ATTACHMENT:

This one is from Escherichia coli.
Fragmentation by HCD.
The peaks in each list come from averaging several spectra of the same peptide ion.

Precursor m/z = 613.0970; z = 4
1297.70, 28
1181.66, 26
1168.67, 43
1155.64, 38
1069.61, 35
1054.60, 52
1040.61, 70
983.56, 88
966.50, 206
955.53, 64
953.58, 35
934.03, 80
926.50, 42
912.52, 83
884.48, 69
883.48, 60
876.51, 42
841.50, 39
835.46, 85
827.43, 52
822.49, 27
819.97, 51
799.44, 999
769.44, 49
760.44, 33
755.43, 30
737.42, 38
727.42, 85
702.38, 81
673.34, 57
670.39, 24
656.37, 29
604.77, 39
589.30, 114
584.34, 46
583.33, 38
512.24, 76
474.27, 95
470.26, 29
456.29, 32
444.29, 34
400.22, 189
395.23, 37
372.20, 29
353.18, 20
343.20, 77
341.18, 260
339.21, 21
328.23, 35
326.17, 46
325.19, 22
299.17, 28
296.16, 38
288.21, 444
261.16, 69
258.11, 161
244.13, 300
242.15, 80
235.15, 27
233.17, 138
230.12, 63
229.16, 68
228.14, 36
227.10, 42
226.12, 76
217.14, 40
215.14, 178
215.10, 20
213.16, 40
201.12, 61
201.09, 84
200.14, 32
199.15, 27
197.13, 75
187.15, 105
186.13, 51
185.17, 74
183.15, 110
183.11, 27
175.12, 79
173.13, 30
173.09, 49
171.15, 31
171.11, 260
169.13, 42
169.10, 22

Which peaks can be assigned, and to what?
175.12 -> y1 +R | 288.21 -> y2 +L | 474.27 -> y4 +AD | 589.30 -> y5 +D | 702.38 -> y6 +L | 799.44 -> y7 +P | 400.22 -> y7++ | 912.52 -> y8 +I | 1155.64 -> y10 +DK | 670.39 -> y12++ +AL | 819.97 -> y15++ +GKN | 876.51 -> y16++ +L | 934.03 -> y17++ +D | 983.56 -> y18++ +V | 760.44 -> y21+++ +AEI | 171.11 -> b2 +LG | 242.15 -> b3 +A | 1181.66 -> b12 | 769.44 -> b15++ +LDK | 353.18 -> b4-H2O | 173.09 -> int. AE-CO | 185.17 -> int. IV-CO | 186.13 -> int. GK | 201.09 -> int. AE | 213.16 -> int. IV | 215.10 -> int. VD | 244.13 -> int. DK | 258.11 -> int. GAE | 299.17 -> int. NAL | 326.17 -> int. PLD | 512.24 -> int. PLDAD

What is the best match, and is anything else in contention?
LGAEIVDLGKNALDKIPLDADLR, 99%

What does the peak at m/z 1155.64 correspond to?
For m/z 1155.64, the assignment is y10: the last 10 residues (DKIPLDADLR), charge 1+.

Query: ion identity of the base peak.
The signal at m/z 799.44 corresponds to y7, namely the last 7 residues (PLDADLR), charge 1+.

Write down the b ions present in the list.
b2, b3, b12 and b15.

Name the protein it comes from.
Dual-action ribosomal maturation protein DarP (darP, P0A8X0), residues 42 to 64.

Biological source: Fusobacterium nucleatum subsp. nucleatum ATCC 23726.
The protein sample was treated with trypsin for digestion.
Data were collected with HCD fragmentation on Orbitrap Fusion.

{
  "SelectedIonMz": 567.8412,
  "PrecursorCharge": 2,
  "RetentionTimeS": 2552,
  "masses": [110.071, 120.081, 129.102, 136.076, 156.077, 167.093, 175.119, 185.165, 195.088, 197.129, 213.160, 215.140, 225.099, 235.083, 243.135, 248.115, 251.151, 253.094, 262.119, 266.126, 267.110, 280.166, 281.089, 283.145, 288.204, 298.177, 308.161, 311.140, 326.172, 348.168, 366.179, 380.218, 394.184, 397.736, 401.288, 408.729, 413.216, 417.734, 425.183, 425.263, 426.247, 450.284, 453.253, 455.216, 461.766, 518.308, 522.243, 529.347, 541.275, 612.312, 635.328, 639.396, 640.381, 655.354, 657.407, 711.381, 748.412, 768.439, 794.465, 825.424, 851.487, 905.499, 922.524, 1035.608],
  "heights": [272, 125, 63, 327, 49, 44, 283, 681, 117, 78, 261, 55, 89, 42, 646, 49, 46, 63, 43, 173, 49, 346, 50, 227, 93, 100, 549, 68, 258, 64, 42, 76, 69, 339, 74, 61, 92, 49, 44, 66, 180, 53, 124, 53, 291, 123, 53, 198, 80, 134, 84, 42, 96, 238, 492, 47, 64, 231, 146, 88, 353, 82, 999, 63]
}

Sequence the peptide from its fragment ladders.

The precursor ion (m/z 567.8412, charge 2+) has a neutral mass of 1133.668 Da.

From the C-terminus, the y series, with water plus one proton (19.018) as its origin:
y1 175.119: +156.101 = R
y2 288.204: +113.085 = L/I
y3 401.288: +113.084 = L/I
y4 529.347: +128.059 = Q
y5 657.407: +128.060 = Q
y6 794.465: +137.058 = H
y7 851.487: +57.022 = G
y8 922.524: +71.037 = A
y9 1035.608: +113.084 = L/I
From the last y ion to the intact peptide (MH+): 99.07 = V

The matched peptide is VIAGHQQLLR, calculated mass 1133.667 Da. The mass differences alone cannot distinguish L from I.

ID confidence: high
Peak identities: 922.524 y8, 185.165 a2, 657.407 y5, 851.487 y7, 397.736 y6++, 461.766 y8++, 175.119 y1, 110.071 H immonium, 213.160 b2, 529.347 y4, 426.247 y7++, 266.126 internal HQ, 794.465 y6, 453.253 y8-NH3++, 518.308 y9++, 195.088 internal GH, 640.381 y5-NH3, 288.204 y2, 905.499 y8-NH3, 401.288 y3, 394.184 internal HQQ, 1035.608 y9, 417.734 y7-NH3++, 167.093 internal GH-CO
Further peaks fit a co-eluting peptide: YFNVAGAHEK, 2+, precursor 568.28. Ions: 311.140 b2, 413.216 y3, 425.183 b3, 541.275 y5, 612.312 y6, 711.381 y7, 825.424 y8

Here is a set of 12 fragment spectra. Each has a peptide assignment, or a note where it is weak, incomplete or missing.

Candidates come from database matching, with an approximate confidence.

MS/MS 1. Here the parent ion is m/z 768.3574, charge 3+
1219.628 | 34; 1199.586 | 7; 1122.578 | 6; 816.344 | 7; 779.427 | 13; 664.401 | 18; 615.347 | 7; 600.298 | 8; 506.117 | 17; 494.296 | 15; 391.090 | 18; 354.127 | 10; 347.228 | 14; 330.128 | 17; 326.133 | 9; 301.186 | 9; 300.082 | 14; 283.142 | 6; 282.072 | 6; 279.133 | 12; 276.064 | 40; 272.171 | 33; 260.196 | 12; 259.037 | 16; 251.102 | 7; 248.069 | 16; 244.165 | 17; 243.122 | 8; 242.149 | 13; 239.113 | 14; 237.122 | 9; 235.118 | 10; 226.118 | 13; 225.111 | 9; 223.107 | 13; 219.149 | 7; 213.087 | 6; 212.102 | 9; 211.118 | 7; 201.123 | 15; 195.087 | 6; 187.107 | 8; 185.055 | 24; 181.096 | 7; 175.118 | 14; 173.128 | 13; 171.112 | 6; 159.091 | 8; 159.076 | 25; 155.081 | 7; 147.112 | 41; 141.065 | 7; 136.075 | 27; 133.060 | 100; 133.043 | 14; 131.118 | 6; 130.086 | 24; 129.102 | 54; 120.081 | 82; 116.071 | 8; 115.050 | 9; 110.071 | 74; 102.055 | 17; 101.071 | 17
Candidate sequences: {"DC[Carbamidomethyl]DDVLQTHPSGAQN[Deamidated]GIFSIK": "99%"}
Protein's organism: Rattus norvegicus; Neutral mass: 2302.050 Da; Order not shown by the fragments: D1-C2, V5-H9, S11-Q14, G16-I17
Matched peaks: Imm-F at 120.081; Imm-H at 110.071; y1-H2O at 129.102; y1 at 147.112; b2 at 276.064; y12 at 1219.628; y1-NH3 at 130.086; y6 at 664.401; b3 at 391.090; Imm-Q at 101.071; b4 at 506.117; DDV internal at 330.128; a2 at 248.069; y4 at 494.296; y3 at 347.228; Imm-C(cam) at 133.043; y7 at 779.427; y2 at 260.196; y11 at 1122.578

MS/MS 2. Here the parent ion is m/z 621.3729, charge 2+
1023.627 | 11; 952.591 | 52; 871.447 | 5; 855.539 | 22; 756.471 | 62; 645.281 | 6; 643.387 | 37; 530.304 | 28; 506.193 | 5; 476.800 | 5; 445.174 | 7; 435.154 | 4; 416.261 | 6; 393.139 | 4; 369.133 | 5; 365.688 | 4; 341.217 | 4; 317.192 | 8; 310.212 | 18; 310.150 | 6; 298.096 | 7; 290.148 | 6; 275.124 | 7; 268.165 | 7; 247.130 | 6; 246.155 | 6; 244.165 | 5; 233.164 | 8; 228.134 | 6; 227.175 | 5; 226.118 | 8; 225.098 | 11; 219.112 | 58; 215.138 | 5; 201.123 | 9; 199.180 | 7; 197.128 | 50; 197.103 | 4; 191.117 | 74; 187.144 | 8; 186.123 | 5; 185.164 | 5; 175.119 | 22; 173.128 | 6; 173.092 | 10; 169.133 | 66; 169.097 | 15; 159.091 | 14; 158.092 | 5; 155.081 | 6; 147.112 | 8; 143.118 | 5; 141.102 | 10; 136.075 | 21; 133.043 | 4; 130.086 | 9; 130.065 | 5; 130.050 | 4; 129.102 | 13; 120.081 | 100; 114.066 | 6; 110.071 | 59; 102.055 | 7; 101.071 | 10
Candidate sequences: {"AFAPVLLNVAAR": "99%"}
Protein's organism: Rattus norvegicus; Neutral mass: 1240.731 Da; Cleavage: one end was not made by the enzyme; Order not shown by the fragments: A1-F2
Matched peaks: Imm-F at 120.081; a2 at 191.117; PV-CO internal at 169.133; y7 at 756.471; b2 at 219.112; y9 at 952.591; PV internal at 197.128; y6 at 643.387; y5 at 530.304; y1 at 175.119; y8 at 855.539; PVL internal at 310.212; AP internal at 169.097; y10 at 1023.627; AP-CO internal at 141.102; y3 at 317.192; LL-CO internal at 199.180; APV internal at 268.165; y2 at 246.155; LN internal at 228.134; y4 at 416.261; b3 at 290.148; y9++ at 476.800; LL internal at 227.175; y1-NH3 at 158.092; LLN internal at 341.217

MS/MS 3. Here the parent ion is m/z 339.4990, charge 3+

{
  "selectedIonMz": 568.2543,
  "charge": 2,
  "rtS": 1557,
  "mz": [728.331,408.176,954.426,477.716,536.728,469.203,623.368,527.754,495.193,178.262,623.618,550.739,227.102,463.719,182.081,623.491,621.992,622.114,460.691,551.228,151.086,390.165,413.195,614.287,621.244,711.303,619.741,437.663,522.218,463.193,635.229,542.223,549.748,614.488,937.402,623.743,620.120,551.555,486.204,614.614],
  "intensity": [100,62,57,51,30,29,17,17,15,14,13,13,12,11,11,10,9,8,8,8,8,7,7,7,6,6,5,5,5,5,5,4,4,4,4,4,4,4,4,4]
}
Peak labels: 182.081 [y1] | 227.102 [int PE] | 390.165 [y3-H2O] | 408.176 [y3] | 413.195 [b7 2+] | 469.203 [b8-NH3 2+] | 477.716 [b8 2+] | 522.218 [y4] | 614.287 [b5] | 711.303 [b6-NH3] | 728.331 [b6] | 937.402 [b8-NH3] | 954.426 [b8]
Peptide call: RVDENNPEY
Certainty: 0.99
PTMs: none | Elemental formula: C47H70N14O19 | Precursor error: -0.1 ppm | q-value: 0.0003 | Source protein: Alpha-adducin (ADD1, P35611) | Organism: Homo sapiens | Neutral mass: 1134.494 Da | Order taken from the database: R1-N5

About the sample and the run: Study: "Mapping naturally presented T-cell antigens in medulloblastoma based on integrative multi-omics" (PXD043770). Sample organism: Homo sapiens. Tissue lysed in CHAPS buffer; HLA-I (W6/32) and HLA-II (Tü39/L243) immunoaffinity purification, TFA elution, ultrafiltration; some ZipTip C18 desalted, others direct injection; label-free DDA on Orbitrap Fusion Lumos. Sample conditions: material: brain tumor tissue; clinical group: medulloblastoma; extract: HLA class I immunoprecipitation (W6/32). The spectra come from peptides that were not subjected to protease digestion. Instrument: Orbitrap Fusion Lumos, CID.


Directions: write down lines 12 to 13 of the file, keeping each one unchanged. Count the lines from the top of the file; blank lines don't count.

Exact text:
983.56, 88
966.50, 206